High season: how to prepare your online store for seasonal sales avoiding downtime
and financial losses
OCTOBER 11, 2022 | 5 MIN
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Online stores put considerable resources into preparation for a sale: calculate discounts, develop marketing campaigns, and prepare stock. But all may be pointless if technical malfunctions get in the way, for example, if a website goes down. Morizo Digital (a part of E-Promo Group) shares 6 essential tips on how to avoid website crashes during high season.

Heavy traffic load, problems with affiliate services, or simply heavy content are risk factors even for sites that were originally based on a well-designed and fault-tolerant architecture.
The longer the site is in operation, the higher the risks. Over time, new functions get added, new integrations are made, and the structure and logic of individual services change. Inevitably bottlenecks in the infrastructure of the site appear, which doesn’t show in normal operation. But at high loads, they can be the cause of serious failures.

Before the flood of users attracted by active advertising campaigns and promises of discounts, we recommend going through pain points of the website, which most often break its performance at high loads.

We have been developing and maintaining fail-safe online stores for two decades at Morizo Digital. We recommend that our clients always check those processes that slow down the loading of pages, require large resources, and directly affect the site’s performance before launching a sale. Some of these processes can be optimized or disabled completely for high loads. Below are our recommendations, that will help to adjust the site and reduce the risk of malfunction during the influx of visitors.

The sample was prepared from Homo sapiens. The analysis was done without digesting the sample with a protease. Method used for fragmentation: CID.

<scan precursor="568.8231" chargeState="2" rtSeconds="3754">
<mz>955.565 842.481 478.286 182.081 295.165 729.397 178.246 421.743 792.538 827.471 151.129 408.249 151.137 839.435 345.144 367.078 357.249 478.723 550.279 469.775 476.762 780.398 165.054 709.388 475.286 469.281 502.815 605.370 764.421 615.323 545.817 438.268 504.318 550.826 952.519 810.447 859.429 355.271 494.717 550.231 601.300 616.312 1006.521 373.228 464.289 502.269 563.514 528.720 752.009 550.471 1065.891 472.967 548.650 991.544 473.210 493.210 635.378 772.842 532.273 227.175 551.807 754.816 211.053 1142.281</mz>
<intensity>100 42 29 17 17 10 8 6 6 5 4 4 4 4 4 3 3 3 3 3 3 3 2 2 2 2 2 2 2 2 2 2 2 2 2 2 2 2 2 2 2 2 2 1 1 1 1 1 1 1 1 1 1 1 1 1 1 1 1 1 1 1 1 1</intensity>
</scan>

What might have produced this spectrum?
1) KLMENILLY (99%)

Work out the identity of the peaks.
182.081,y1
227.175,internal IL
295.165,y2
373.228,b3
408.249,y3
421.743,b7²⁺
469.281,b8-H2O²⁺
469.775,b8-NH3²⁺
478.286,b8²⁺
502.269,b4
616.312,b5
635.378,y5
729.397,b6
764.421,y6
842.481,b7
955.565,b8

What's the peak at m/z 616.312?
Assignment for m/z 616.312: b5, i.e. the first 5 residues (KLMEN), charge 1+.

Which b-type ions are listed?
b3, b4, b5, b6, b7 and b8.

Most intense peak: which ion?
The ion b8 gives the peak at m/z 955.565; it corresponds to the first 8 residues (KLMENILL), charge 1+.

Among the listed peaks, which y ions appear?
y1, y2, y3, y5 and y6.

Separate the incoming traffic
Use batch mailings to the customers, don’t inform the entire audience about promotions at once, and advertise to individual segments to separate the time streams of traffic to the site. This will help reduce the load even during big sales.

Reduce unnecessary computational processes in the system
For instance, if prices in the site catalog are recalculated at every page reload in the user’s browser, it requires a lot of resources. The more users simultaneously look through the catalog of products, the higher the load and the risk of crashing. Unload the system, keep prices as separate database entities for the duration of the sale, and don’t make the site recalculate them on the fly.

Disable additional heavy processes on the server
Non-priority tasks that eat up a lot of resources can be stopped for the sale period. For example, you can sacrifice the generation of feeds for affiliate programs or the creation of daily analytical reports.

Provide an option to disable integrations with external services